And this made me take a hard look at how much power is gained from knowledge. Does it do me a disservice to actually know more?

In times and situations – yes.

Because knowledge is permanent. And it’s irrevocable.

My memory cannot forget what it has learned, like the eyes cannot toss aside what they have seen.

And following these recent events, I felt regret. Regret over what was seen and learned, knowing it could never be undone.

And in these situations, not knowing – living in a state of bliss and naivety – is certainly better than knowing.

And I found myself wishing I had never gained such knowledge, wishing my eyes could forget what they just saw.

But I saw it. And they’ll never forget.

And sometimes, bliss is so much better than power.

A Neverending Love Story

As a child, each stage of life is tied to a movie. Rather than invest in a new movie, you would cycle through an old one. Over and over. Until the VHS tape was worn.

One such movie from one such stage: The Neverending Story.

I can’t quite nail down the stage of life nor my age, but I do remember the young boy skipping school to read this special book. And I could relate to the young boy as reading made words come alive (not literally, like the movie) And to this day, words, in all formats, still hold a special place with me.

However, other than this young boy, I don’t recall much else about the movie.

Except for two scenes: the scene that made me cry and the scene that made me shout for joy.

The making me cry scene:
A young boy (different from the reader) is riding his horse when they encounter quicksand. The horse begins to drown while the young boy attempts to save him. The boy tries everything in his power to save the horse, but no luck. The horse drowns. The young boy cries. I cry.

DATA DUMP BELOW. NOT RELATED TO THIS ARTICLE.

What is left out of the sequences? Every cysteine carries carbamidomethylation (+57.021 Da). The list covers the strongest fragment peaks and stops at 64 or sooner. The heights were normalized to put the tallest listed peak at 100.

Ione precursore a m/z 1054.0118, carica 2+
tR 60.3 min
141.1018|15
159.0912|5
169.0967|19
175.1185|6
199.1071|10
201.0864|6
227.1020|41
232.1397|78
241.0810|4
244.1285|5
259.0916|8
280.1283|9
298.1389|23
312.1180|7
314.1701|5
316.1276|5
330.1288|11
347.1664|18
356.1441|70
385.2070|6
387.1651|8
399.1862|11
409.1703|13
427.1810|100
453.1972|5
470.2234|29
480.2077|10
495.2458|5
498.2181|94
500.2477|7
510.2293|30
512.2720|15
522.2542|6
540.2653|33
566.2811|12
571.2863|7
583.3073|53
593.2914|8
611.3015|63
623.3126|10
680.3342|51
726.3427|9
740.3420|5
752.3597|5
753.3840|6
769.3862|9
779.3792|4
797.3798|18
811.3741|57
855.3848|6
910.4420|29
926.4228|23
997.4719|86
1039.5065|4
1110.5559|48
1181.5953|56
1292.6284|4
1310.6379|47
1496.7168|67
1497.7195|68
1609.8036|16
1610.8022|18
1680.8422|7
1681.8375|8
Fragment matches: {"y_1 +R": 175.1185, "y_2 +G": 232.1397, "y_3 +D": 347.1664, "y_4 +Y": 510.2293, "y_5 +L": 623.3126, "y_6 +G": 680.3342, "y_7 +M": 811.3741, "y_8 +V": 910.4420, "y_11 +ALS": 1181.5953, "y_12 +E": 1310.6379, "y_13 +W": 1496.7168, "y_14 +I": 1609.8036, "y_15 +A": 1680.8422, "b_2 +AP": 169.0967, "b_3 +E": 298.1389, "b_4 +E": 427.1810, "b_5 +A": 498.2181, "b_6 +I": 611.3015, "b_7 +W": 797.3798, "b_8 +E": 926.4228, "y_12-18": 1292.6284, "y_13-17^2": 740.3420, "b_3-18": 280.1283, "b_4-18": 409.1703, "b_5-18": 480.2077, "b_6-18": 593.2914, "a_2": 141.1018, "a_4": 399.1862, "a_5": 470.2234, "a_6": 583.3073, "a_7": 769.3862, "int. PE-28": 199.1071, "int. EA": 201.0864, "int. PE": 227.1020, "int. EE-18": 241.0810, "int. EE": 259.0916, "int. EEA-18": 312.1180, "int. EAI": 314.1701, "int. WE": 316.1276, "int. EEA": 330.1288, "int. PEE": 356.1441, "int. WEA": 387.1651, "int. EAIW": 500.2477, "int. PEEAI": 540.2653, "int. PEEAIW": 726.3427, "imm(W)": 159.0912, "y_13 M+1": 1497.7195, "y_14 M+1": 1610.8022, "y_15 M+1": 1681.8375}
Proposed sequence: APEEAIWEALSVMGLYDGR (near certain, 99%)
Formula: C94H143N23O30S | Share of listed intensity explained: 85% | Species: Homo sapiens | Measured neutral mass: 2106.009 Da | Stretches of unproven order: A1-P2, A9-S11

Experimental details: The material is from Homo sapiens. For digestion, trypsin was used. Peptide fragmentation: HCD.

The shouting for joy scene:
At the end of the movie, the boy who skipped school gets a chance to ride this giant magic dog/dragon and chase some bullies into trash cans. The world is saved and the boy gets his revenge. I shout for joy.

As I’m living these memories again, the stark contrast between the two scenes causes me to think of the two main parts of the Gospel. The sad and the glad.

The truth of the Gospel brings sadness. For the first time, we realize we’ve screwed up. Made mistakes. And we can’t fix it. And it doesn’t fix itself.

The Gospel causes us to compare ourselves to Christ.

And we’ll never win. We don’t measure up. None of us. Ever.

But the Gospel also brings good news. There is a solution. There is a rescuer. There is a way out.

The Neverending Story doesn’t end with the horse dying. It ends in victory. With the world being rescued. Rights being wronged. And the main character soaring on the wings of Falcor.

Similarly, the Gospel doesn’t end with us feeling inadequate. Or sad. Or a failure.

No, it too ends in victory. With a rescuer. With rights being wronged. And the main character soaring on the wings of eagles.

So the next time you’re watching a random 80’s movie with flying dogs and tragic scenes, remember the Gospel. Remember you are a new creation. And remember you were sought out and rescued.

And that will make you shout for joy!